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Eating the Historical Significance of East Van’s Fabulous ‘Fat Stevens’ Sandwich

STACKED is a Scout column that aims to dig down into the delicious details of Vancouver’s better sandwiches and burgers. From banh mi and burgers to sliders and reubens, the goal is to craft and catalog an ever-growing an archive of awesome that visitors and locals alike can reference when at their very hungriest. Dig in!

One of the sad things about great dishes is that sometimes they just go away and disappear into the ether. If you don’t believe me, read a book of recipes from Ancient Rome or try to make sense of a menu from just 100 years ago. This applies to types of sandwiches and burgers, too. Edible articles of interest and value just come and go. Remembe the Feenie Burger? It’s the way of all things, Simba, and we must move on.

Or not!

Several years ago, Stephen Wiese, co-founder/chef of the West End’s La Brasserie, used to roll around in a food truck that served up a hot, wet and messy-fantastic chicken sandwich of the sort dreams are made of. Simply called the ‘Brass Sandwich’ (but nicknamed “Christmas on a bun”), it was a diminutive, $6.25 thing of whispered lore and legend that was comet-like in both its impact and window of availability. Speaking personally, as soon as I began to rely on it for its deliciousness – back when the truck was parked on the southwest corner of Georgia and Granville – it was gone.

Stephen Wiese with a freshly served Brass Sandwich, circa 2012.

Of course, chicken sandwiches are as common as cheeseburgers. What’s the big deal? Well, this particular iteration was a simple thing of beauty. I’d never seen one quite like it. It was like a less complicated, less obscene Moistmaker — just five elements: bun, crispy fried onions, mayo, gravy and chicken. When put together and served hot, it was pure magic — Christmas on a bun, indeed.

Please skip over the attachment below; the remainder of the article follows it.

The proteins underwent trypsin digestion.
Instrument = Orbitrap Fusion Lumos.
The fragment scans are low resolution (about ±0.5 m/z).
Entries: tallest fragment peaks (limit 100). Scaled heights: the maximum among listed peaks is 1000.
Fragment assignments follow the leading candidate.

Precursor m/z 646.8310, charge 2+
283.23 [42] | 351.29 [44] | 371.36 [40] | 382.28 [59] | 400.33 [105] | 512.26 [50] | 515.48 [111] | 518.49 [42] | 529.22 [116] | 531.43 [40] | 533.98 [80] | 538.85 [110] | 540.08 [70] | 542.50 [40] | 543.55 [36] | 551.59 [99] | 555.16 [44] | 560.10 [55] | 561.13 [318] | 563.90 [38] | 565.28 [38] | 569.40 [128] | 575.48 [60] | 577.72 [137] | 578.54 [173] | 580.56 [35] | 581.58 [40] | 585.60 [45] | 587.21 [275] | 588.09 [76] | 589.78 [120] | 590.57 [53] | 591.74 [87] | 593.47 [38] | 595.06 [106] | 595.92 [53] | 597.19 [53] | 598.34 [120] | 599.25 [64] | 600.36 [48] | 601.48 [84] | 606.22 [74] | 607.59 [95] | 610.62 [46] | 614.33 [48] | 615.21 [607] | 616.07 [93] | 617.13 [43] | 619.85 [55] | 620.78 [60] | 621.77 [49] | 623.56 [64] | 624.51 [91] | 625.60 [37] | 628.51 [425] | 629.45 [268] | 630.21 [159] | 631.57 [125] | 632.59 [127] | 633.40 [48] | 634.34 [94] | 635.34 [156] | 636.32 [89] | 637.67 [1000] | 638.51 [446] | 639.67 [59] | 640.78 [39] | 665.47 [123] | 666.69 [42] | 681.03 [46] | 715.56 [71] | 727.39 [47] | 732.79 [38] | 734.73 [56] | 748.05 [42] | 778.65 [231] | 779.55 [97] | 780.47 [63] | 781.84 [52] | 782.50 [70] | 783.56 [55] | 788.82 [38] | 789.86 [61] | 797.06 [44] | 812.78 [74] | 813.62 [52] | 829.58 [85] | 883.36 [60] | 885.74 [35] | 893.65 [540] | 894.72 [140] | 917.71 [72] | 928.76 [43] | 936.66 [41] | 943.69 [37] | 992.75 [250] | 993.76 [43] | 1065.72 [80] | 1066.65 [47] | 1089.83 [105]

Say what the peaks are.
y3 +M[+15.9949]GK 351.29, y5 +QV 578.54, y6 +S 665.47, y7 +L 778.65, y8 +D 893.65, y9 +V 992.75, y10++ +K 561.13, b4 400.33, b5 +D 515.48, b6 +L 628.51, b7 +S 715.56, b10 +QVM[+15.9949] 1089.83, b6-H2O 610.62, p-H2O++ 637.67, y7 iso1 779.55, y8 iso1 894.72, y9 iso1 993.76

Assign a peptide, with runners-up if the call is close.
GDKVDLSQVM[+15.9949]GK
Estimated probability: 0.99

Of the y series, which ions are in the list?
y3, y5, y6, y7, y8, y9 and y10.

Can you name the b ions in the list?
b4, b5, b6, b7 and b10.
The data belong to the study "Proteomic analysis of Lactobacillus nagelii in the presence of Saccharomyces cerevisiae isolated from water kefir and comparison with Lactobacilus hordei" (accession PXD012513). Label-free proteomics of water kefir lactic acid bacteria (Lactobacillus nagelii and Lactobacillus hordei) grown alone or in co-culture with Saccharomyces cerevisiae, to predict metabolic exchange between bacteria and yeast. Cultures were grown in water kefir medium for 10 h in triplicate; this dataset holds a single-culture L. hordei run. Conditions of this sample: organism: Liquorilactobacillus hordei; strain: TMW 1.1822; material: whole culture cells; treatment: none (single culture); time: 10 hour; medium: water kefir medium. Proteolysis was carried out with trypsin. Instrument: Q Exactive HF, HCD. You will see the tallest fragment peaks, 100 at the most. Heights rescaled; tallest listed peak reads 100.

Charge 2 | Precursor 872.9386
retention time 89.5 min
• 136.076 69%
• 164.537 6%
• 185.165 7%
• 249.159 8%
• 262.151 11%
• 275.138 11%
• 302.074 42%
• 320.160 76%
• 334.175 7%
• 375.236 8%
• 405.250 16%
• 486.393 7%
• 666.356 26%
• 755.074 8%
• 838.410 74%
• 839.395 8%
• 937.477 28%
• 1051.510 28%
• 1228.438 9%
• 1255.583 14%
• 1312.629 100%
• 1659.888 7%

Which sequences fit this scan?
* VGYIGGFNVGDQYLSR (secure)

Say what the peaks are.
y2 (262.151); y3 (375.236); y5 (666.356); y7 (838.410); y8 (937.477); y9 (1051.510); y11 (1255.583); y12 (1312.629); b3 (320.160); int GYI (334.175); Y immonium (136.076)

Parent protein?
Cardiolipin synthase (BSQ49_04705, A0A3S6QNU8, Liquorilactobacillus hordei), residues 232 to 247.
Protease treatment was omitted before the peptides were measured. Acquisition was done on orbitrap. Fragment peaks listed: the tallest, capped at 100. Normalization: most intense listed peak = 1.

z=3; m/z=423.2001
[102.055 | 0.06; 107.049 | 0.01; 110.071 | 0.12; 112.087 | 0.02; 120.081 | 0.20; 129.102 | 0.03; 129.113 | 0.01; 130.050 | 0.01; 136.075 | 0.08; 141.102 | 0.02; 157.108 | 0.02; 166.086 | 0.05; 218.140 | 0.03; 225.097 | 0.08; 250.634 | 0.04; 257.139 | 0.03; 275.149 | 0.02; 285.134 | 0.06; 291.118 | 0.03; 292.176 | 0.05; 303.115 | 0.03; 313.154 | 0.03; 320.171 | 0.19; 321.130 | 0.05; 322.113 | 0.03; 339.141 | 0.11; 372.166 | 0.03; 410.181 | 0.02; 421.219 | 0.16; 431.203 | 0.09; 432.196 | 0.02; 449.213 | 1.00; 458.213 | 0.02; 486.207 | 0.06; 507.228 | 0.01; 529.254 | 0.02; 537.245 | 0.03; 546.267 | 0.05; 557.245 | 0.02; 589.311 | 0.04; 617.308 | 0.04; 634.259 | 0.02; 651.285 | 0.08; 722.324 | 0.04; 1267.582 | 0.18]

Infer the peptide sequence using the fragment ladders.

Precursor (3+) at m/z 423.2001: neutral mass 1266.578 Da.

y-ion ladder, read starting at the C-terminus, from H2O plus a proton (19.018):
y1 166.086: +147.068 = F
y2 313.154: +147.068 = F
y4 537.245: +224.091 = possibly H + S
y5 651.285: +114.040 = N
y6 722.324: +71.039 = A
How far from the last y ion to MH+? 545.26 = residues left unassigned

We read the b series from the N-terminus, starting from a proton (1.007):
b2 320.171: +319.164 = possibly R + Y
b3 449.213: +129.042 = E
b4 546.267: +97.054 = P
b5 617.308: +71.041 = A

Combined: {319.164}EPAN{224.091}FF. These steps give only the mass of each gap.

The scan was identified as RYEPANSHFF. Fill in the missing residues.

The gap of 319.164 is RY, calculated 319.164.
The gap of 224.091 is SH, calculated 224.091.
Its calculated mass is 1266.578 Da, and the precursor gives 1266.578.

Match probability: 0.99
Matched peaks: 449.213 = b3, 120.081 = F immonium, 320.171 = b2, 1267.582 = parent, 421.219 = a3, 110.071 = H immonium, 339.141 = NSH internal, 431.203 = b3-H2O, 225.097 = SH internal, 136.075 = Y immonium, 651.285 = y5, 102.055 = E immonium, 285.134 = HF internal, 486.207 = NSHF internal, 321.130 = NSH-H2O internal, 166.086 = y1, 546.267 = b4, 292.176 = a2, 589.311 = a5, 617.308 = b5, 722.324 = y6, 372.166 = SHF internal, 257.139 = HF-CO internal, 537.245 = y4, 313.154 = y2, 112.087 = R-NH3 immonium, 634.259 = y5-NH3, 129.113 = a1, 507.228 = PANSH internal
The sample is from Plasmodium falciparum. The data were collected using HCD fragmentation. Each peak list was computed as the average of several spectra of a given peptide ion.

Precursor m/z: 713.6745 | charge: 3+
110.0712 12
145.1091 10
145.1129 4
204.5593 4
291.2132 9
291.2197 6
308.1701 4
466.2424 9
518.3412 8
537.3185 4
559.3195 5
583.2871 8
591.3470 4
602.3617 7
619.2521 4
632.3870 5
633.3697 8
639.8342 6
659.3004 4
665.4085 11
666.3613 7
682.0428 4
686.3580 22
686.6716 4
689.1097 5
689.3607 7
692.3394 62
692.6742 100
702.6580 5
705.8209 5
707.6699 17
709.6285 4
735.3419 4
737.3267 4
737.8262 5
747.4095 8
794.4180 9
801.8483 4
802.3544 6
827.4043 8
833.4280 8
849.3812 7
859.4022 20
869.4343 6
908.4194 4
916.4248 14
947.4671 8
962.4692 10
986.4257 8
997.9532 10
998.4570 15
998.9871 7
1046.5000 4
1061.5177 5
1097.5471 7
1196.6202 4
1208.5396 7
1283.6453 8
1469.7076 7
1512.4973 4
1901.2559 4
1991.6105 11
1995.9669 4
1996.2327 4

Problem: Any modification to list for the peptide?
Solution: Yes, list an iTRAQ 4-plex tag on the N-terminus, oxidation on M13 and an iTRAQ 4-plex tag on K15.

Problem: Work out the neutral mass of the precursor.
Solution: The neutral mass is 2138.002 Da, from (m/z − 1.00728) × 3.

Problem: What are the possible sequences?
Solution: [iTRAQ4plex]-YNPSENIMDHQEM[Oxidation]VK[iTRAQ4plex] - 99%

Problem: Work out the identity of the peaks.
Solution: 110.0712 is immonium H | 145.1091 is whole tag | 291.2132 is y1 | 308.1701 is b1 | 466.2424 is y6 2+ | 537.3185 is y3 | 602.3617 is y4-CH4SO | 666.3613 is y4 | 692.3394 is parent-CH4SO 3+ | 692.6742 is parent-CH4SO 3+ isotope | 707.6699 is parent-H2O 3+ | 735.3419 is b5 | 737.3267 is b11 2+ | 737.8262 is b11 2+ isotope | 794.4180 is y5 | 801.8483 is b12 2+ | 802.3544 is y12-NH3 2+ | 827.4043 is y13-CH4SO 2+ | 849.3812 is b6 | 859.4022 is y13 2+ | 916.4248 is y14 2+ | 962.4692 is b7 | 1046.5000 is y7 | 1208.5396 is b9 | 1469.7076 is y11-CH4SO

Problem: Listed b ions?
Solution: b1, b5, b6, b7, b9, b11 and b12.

Thankfully, the Brass Sandwich was resurrected when Bells and Whistles launched on Fraser Street this past year. Chef Alessandro Vianello’s version is considerably larger than the Brass Sandwich but as a respectful nod it is emphatically sincere. He calls it the ‘Fat Stevens’. At $16 (with a side of fries), this sandwich with a past is well worth breaking down.

1. Bells and Whistles’ sesame seed-studded milk bun. This is the restaurant’s workhorse ingredient, and it does its job well. In a previous Stacked piece on the B&W breakfast sandwich, I described it thus: “A great delivery system for the whole thing that keeps its structural integrity even while being viciously attacked.” And you’ll especially need that strength with a wet sandwich like this. Top marks for grill toasting.

2. Crispy fried onions. As you can see in the original sandwich, there were way more onions in the version from La Brasserie (see the photo below, with a grinning chef Stephen Wiese). Vianello’s tilts the ratio towards chicken, which is welcome. The key here, let’s not forget, is the textural contrast the crunchy onions provide the teeth as they chomp through. It’s a happy thing, like biting into a Caramilk bar.

3. Mayo. Because mayo. It slicks and palate while adding sweet and acidic notes. It’s the Jeff Goldblum of condiments, making everything it shows up in just a little bit better (especially if it’s slowed down).

4. Gravy! The magic ingredient of the whole shebang. The gravy is made slow with the bones of the roasted chicken and is mixed with the meat once it’s been pulled.

5. The chicken is local and of high quality (from Farmcrest in Salmon Arm). The birds are brined in beer for two days before being roasted. If I’m not mistaken, La Brasserie used the same brine technique but used their rotisserie for the cooking. Either way, it’s all in the brine and the gravy mix, which results in the dreamy meat my mouth won’t ever forget.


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Neighbourhood: Fraserhood
3296 Fraser St.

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